The key question: where does government get the money that it spends to support economic growth. From Frank Shostak at mises.org:
According to many commentators, outlays by government play an important role in the economic growth. In particular, when an economy falls into a slower economic growth phase the increase in government outlays could provide the necessary boost to revive the economy so it is held.
The proponents for strong government outlays when an economy displays weakness hold that the stronger outlays by the government will strengthen the spending flow and this in turn will strengthen the economy.
In this way of thinking, spending by one individual becomes part of the earnings of another individual, and spending by another individual becomes part of the first individual’s earnings.
So if for some reason people have become less confident about the future and have decided to reduce their spending this is going to weaken the flow of spending. Once an individual spends less, this worsens the situation of some other individual, who in turn also cuts his spending.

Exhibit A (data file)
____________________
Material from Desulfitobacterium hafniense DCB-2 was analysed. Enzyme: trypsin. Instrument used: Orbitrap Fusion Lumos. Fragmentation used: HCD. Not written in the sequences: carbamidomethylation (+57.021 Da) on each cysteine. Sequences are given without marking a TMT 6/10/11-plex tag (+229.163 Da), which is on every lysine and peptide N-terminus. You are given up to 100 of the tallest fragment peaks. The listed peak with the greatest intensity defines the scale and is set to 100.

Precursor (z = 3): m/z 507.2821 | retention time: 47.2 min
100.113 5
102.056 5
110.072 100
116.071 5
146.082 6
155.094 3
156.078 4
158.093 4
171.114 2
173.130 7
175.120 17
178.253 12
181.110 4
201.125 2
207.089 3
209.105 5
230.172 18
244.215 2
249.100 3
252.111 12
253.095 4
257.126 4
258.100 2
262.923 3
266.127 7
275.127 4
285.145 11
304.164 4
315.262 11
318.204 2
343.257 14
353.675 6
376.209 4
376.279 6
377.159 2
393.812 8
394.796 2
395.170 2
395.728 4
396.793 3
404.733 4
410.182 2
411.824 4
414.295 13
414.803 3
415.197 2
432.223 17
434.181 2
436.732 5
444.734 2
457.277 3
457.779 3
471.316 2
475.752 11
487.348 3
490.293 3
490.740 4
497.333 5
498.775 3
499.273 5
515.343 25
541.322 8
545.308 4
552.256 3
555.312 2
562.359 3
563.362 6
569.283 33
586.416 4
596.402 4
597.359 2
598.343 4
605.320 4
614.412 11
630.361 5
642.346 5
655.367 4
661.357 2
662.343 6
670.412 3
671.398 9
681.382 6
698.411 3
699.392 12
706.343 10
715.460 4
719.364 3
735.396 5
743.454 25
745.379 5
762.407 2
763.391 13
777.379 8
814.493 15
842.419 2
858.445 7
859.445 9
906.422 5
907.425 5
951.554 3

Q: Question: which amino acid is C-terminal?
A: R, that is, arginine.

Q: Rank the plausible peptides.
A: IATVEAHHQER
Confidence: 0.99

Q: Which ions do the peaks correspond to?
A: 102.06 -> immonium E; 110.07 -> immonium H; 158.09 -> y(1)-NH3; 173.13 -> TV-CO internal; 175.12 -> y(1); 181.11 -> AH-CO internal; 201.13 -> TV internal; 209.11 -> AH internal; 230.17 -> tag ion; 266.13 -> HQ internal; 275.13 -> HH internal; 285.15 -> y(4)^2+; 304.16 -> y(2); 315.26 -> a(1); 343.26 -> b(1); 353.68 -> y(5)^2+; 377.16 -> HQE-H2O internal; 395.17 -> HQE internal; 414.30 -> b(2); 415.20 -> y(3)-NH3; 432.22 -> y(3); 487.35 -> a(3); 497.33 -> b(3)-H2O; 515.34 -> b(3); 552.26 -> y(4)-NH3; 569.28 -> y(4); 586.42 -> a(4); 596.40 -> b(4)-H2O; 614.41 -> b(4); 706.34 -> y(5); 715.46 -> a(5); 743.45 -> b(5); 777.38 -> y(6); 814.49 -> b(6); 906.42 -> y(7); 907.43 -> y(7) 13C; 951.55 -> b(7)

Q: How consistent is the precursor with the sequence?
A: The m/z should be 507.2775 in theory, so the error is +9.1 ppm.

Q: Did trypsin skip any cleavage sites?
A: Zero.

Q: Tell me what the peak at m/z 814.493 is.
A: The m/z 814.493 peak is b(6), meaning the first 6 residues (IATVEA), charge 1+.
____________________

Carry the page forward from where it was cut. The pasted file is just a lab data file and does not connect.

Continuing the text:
Following this logic, in order to prevent an emerging slowdown in the economy’s growth rate from getting out of hand, the government should step in and lift its outlays thereby filling the shortfall in the private sector spending.
Once the flow of spending is re-established, things are back to normal, so it is held, and sound economic growth is re-established.
The view that an increase in government outlays can contribute to economic growth gives the impression that the government has at its disposal a stock of real savings that employed in emergency.
Once a recessionary threat alleviated, the government may reduce its support by cutting the supply of real savings to the economy. All this implies that the government somehow can generate real wealth and employ it when it sees necessary.
Given that, the government is not a wealth generator, whenever it raises the pace of its outlays it has to lift the pace of the wealth diversion from the wealth-generating private sector.